Real Leaders

5 Principles for Collaborative Leadership

A seminar holding a seminar together between some of the team leader while working in a modern office space.

The COVID-19 pandemic has placed a bright spotlight on our leaders. With companies switching over to remote working in unprecedented numbers, a new form of leadership is needed.

Although the uncertainty of the time puts pressure on both employees and management, leaders must rise to the occasion and provide the required stability. The secret to effective collaborative leadership lies in collaboration itself. With these 5 principles below as a compass, any decent leader can become a great leader.

1. Converge the Goals

Whether we are managing a project, performing a task, or leading a meeting, ensuring the team has a single, unifying aim is a top priority. This gives direction to the whole team and prevents miscommunication and pointless work. In many group settings, managers start this process in a ‘loose’, relaxed way, but upon realizing they aren’t sure things are going in the right direction, they often end up micromanaging. By keeping the process tight from the outset, tasks are properly delegated using this single, unifying aim. Experts can do their thing, and people can be held accountable for their part in the success of the project. This aim is fundamental, particularly in a remote work context.

2. Organize the Dance

Collaboration is a dance between individual creativity and autonomy. This comes with a high degree of trust between the individual and management. As with any dance, no team member can perform at high intensity 24 hours a day. To really be in tune with the music, with dedication and grace, time off is needed. No one can be expected to answer emails immediately day-in-day-out. No one is productive every moment of the day. When team members have the space and the trust from their management to withdraw into silence when they need it, they can come back into the collaborative dance with better results, more reflections, and an active engagement in the creative process. Here, the role of the leader is to ensure the work is done by those who have the ability and the opportunity to do so, in a setting that works for them.

3. Lead and Localize the Climate

A remote work environment presents unique challenges. Without specific care for this culture, a team performs as the mere sum of parts; anonymous participants of a Zoom-meeting with their cameras and microphones switched off. When the environment is safe, and vulnerability is encouraged, employees feel comfortable to truly allow their expertise to shine and contribute to the whole. Brough quotes Dr. Timothy Clark, who describes psychological safety as “an environment of rewarded vulnerability.” This requires courage from both the team and managers to uncover vulnerability and to call out difficult topics. Leaders who go into this formerly uncharted territory by creating psychological safety can bring people together in a way that makes the whole greater than the sum of parts. This aspect might be the most elusive trait but is the most critical right now. Here lies the greatest area of growth for many leaders.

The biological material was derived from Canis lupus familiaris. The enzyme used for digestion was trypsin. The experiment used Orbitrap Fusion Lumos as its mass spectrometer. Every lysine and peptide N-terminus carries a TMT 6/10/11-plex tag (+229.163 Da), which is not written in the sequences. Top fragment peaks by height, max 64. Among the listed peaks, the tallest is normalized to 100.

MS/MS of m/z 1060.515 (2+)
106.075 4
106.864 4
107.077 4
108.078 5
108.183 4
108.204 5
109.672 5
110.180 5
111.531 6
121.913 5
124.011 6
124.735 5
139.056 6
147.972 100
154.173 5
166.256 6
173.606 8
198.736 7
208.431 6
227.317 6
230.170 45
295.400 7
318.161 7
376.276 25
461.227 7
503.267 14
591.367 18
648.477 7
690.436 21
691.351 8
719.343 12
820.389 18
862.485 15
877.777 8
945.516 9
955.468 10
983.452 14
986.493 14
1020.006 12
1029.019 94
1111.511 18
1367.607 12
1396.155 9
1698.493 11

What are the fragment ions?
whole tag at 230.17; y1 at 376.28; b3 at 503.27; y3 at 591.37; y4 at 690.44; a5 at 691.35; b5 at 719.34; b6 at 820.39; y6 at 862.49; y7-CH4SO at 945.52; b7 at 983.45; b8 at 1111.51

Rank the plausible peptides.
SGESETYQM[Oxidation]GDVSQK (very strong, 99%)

4. Assess the Process/Priorities

A remote context and an increasingly relevant ‘gig-economy call for more of an entrepreneurial approach and staying on top of the network. Who are we working with, how are we working with them, and what are the desired outcomes? Space and platform can greatly influence productivity and collaboration. In a world with seemingly infinite possibilities (various online meeting tools, digital whiteboards, or corporate social media networks), simply emailing back and forth means missing out on the opportunity to work as if the team were all in the same room. It is the responsibility of the leader to decide on the right platform, map the network and divide the responsibilities. When management provides a clear view, tools, and conditions, the team thrives.

5. Build in Bandwidth and Measures

Many teams work in a synchronous way, where the team works at the same time together. Everyone attends the same meetings. Brough suspects more companies will switch to an asynchronous approach where meetings are for collaboration and decision-making but not mandatory. He states that the current synchronous way of working is not sustainable; email traffic and the number of meetings have shot up exponentially; no one can attend all the meetings and answer all emails with thorough attention without the risk of burnout. An asynchronous approach can create more bandwidth and higher quality outcomes and outputs.

All these principles come together as a commitment the leader makes to the team. It results in a work environment where people have the clarity, the opportunity, the culture, the tools, and the bandwidth to perform successfully. What it takes is a leader who will commit to giving their team this opportunity for success. Brough summarizes this in a charter: “As a team member or leader, I make a personal commitment aligning my choices and behaviors to my team purpose, and embracing positive conflict and collaboration.”

Following these principles allows for the collaboration to be a dance between creativity, capability, and convergence; it enables leaders and their teams to navigate their way to corporate success like they’ve never seen before.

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